From where I sit, they'll have a hard time selling Desert Storm II to conservatives, who will ask why we're enduring a gas shortage and simultaneously embargoing Iraqi oil. As for the long-range vision of Anglo-American unity, this will prove even more problematic for American conservatives, as underscored by their iconization of Mel Gibson in The Patriot. In any case, the neoconservative vogue for all things "Victorian" is not shared by the conservatives of the American heartland, where the new jingoism is bound to go over like a lead balloon. While a few Tories, not all of them in England, might swoon over the prospect of reviving the British Empire as the Pax Americana, such a scheme is indeed just as outrageous as it sounds.

Please Support Antiwar.com

A contribution of $50 or more will get you a copy of Ronald Radosh's out-of-print classic study of the Old Right conservatives, Prophets on the Right: Profiles of Conservative Critics of American Globalism. Send contributions to

520 S. Murphy Avenue, #202
Sunnyvale, CA 94086

or Contribute Via our Secure Server
Credit Card Donation Form


Have an e-gold account?
Contribute to Antiwar.com via e-gold.
Our account number is 130325

Text-only printable version of this article

An Enemy of the State: The Life of Murray N. Rothbard
Available NOW!
$10 off!

"Behind the Headlines" appears Monday, Wednesday, and Friday, with special editions as events warrant.


Past Columns

Globalism on the Right

Cold War Follies: There's No Business Like Show Business

An Inaugural Party

Inaugural Fireworks Over Iraq?

Ashcroft Versus the Smear Machine

The Gulf War In Retrospect: the "Isolationists" Were Right

Our War Criminals, and Theirs

The American Dracula

NATO's Poisoned Arrow

The New Bolivar: Hugo Chavez and the Rise of Pan-American Nationalism

No to the International Kangaroo Court

Know Thy Enemy

The Canonization of Colin Powell

Big Government Invades the Internet

The New Cold War: Who's Afraid of Vladimir Putin?

The Case for Pessimism

The Gore Coup: No Justice, No Peace – No Exit

Bush or Gore: Pick Your War

Gore, Bush, and the Imperial Style

Neo-Nazis and Neocons: An Unholy Alliance

Al Gore – The O.J. Simpson of American Politics

Coup d'Etat 2000 and the Madness of Al Gore

Slobo and Gore: Peas in a Pod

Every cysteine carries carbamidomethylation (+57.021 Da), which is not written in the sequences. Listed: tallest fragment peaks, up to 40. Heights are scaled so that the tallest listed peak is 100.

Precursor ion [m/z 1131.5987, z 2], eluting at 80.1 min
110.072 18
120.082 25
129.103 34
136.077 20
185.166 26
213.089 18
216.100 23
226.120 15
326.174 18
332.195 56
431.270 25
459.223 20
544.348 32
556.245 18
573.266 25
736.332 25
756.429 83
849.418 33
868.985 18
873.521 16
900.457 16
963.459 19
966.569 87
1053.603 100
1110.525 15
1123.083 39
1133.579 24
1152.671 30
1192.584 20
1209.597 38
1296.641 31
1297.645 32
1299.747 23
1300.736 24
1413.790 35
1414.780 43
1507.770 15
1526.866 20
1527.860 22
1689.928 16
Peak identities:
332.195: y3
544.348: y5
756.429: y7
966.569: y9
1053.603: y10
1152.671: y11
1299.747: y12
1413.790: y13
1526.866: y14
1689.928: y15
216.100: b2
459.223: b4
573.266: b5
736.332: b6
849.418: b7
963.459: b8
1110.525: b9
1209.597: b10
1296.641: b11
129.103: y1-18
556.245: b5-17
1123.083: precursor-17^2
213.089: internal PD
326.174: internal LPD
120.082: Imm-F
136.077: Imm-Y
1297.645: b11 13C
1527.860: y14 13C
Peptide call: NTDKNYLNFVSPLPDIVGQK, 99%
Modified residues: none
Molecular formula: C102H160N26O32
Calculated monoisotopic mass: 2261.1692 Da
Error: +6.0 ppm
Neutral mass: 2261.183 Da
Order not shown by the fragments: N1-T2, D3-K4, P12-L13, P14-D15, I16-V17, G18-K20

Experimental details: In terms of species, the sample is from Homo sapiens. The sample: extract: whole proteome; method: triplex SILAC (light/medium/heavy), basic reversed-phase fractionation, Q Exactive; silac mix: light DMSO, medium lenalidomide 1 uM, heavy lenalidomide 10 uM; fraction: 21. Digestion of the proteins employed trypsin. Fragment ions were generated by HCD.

Gore Coup Radicalizes Republicans

The Dimple That Shook the World

Listen Soldier, You Can Stop the Gore Coup

Two Ways to Steal an Election

In Occupied America: Rage Against "The Regime"

Al Gore's Beer Hall Putsch

A Message to My Readers

The Real Victors: Nader & Buchanan

Buchanan's "Hail Mary" Pass May Work

Doubletalkin' Dubya: Bush Backtracks on Kosovo

The Nader Moment

The Smearing of Ralph Nader

Nader Sells Out

America's Fifth Column

Bush, the Balkans, and the Bipartisan "Division of Labor"

Hilary, the War Goddess

Vidal's Valediction: The Golden Age

Norman's Narcissim: Podhoretz in Love

The Middle East: War Without End

Classic Raimondo: Isolationism for Beginners

Notes on the Serbian Revolution and Other Matters

Revolt of the Little Guys

The Clinton-
Gore-Milosevic Connection

Szamuely's Folly: Sympathy for the Devil

Slobo's Gambit: Will It Work?

Adventures in Cyber-Politics, Revisited

Curtains for Milosevic

Dubya's Kosovo Deception

The Return of Pat Buchanan


The Vindication of Wen Ho Lee

Against the EU: Danes Resist Assimilation

UN Millennium Summit: Globalist Dream is Your Worst Nightmare

Iraq and the US – Our Fantasy Island Foreign Policy

Classic Raimondo: Allied Vultures Pick at Iraq's Bones

Colombia – The Deja Vu War

Passage to Cartagena: An Inauspicious Visit

Invasion of the Party-Snatchers

Blowback: Read This Book!

Bush on Kosovo – Turning on a Dime

The Kosovo Fraud: Will They Ever Admit It?

The Outing of Ralph Nader, and Other Atrocities

Why Kosovo? Follow the Money!

Additional Justin Raimondo Archives

Justin Raimondo is the editorial director of Antiwar.com. He is also the author of Reclaiming the American Right: The Lost Legacy of the Conservative Movement (with an Introduction by Patrick J. Buchanan), (1993), and Into the Bosnian Quagmire: The Case Against US Intervention in the Balkans (1996). He is an Adjunct Scholar with the Ludwig von Mises Institute, in Auburn, Alabama, a Senior Fellow at the Center for Libertarian Studies, and writes frequently for Chronicles: A Magazine of American Culture. He is the author of An Enemy of the State: The Life of Murray N. Rothbard.


Your Contributions are now Tax-Deductible

Back to Antiwar.com Home Page | Contact Us